Tuesday, July 30, 2013

Renegade Craft Fair: Out of the studio and into the spotlight

Handmade petite paper flowers by Blooms in the Air artist Ji Kim
were on display at the Renegade Craft Fair in San Francisco.

The Renegade Craft Fair, which came to San Francisco's Fort Mason last weekend, brought out hundreds of artists and craft makers from their studios and into the spotlight to celebrate all things handmade in a variety of media.

Since its debut in 2003, the Renegade Craft Fair has showcased the best and brightest in Etsy indie craft and design, and it's become a major player in a booming DIY (Do It Yourself) craft movement in the U.S. and elsewhere.

Each year, the Renegade Craft Fair visits five U.S. cities (Austin, Brooklyn, Chicago, Los Angeles and San Francisco) plus London. Here, and in other cities, Renegade Craft Fair events are held in both summer and winter months. The San Francisco summer happening comes in late July while the winter event occurs in early December, just in time for the Christmas holidays. I've been a Renegade Craft Fair goer for the past three summers, and it's become one of my favorite San Francisco things to do.

From new and traditional to modern and innovative, there's always a diversity of art and style at the Renegade Craft Fair. It's interesting to see what's new and hip in the areas of art, clothing, jewelry, photography, quilts, toys and other knick-knacks -- and to be able to meet and mingle with the artists behind these creations.

On Sunday, thousands gathered inside the Festival Pavilion at Fort Mason to see over 250 modern makers of art. There were arts and crafts enthusiasts, bloggers, media scouts and taste makers -- even savvy shoppers stocking up early on unique, artist-created gifts for the end of the year holidays.

Among the hundreds of handmade goods I perused at this year's San Francisco Renegade Craft Fair were:

  • fresh butter crunch treats from p.o.p. candy;
  • neat things for the house from the recoverie
  • handmade greeting cards "sure to make 'em laugh" from Julie Ann Art
  • handcrafted leather goods and jewelry focusing on creating beautiful, functional and timeless accessories from btwn wind & water
  • handmade jams and pickles from lemon bird
  • completely conscious clothing created with sustainable materials from field day
  • beautiful, functional things for the curated home from Nell & Mary.  
Of the 2013 Renegade San Francisco craft makers, two garnered my attention for different reasons:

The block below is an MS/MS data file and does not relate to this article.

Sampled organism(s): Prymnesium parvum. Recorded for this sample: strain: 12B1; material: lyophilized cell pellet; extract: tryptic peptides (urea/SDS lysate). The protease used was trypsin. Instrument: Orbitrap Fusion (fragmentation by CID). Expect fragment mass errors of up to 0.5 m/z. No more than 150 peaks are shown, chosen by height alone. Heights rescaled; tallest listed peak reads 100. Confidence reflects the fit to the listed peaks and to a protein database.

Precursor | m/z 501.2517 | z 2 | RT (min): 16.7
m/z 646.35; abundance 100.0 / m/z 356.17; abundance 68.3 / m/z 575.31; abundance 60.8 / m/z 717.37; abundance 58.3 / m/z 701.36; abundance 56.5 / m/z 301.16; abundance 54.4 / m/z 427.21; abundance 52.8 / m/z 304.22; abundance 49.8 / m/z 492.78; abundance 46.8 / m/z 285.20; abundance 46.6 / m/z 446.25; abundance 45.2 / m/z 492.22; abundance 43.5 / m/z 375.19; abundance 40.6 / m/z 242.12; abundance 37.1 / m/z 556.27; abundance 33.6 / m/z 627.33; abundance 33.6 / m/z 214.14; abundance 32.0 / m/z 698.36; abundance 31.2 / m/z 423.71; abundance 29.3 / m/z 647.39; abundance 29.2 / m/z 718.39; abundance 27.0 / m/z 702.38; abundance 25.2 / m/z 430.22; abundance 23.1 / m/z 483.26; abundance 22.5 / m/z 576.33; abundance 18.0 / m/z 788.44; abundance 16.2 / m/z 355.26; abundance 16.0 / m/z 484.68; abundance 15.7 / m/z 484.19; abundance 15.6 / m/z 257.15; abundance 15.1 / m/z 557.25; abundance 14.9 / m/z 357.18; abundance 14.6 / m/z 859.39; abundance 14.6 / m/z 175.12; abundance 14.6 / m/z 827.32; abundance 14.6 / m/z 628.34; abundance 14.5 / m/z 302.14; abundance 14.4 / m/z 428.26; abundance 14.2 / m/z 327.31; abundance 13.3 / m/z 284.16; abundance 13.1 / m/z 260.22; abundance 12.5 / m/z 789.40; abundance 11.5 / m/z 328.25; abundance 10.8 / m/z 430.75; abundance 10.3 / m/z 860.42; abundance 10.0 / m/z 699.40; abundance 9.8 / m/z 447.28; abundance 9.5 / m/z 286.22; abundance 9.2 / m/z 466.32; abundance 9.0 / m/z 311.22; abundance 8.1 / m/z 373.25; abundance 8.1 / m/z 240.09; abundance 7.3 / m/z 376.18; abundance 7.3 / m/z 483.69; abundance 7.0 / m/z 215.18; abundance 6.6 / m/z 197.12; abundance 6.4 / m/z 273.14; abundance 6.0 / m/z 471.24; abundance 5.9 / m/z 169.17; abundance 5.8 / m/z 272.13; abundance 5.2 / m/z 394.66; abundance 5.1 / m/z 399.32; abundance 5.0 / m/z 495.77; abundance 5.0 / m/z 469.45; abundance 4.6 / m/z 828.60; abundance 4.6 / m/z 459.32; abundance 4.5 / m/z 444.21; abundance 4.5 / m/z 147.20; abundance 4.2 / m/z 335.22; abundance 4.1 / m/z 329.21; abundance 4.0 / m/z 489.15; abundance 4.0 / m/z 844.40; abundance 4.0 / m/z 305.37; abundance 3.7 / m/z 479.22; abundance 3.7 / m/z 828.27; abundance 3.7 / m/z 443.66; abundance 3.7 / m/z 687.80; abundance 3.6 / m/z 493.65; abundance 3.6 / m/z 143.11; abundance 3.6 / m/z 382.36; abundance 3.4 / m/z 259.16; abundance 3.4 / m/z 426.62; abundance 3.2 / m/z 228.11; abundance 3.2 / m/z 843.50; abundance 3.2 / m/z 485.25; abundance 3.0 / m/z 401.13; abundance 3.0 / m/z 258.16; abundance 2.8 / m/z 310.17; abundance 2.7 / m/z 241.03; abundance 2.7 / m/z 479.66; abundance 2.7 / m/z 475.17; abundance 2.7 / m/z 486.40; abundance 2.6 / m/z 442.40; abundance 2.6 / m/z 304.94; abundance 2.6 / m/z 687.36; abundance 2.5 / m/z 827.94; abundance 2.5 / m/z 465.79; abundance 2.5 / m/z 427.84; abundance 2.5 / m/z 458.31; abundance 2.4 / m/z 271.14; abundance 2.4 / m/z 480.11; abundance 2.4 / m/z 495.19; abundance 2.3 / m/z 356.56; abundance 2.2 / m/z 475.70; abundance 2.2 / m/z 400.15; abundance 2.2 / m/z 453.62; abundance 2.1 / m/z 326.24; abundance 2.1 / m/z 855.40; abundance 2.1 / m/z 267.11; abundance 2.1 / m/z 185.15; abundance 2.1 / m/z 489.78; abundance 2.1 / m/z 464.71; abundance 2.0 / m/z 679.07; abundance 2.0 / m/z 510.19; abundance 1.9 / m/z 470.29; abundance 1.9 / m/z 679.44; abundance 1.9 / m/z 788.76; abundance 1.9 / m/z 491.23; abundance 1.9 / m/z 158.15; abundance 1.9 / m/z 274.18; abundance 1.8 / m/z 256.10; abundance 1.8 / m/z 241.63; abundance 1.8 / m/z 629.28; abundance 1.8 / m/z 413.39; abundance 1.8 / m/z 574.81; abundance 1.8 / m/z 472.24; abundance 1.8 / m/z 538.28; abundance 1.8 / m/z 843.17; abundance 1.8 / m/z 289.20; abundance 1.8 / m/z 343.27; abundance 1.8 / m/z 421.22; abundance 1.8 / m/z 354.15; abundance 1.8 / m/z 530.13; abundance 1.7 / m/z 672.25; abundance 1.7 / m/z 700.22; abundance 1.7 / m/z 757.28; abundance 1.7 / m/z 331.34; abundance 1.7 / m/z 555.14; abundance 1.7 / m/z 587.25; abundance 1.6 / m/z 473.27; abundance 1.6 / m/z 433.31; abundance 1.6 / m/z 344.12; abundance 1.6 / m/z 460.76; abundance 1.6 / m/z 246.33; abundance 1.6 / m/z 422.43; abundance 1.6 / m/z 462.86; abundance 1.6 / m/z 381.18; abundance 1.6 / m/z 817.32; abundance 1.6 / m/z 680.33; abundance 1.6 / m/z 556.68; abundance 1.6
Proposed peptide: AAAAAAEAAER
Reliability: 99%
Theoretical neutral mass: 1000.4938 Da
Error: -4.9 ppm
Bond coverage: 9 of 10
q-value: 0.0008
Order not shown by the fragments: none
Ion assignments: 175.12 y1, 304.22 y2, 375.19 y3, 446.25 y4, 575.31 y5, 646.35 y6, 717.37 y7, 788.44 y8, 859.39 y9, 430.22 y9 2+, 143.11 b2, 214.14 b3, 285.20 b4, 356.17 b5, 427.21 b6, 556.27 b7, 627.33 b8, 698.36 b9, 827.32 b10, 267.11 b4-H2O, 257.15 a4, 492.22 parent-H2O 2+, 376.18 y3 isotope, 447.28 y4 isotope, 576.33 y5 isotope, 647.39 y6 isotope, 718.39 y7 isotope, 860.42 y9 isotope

Mass transit made art by LinePosters.
First, LinePosters, a popular Brooklyn, N.Y.-based poster and apparel group co-founded by Cayla Ferari and John Brezicky, whose moniker "mass transit made art" drew me in because of my interest in mass transit and city maps.

LinePosters creates posters, letterpress cards and t-shirts of "highly stylized mass transit maps from iconic cities around the globe." Among them, transit maps of Chicago, New York, San Francisco, London and Paris caught my eye. (Earlier this month, I rode the Chicago "L" trains; I regularly ride BART to go back-and-forth between Oakland and San Francisco; and I love the London Underground and Paris Metro!)

As I bought four LinePosters letterpress cards (London, New York, Paris and San Francisco), I briefly chatted with one of the co-founders, Cayla Ferari, to learn more about what inspired her to turn mass transit maps into art. Then, I took the time to congratulate Cayla on what I thought was a truly original idea. In turn, she shared with me about how Oakland reminded her of Brooklyn, because both shared an up-and-coming art, food and culture scene despite often being over-shadowed by their bigger, neighboring cities of Manhattan and San Francisco.

Second, Blooms in the Air (aka BITA) is a petite and whimsical handmade paper flower shop created by a young and free-spirited southern Californian artist, Ji Kim. In visiting Ji's booth, it was evident that her flowers not only are pretty; they are always in season and in style, too.

On her website, Ji describes her art of paper flowers and what inspires her to create them. "The shop came to life when a desire to create something beautiful using my own two hands grew too big to ignore," says Ji. "BITA believes in the simple, honest joy that flowers give and hope that the inspired arrangements will leave you and your loved ones smiling."

In talking with Ji, I learned how she blends her creative talents with her attention to detail that enables her to create simple, well-crafted floral keepsakes. It explains why she describes herself as an archi-designer, an architect and designer who is a creative type, too. Although I did not buy any paper flowers on this day, I gained an appreciation for why Ji loves her art and enjoys talking to those interested in learning more about the beauty and joy of her art making.

Photo of Blooms in the Air by Michael Dickens, copyright 2013.
Photo of San Francisco mass transit made art courtesy of LinePosters.com.

No comments:

Post a Comment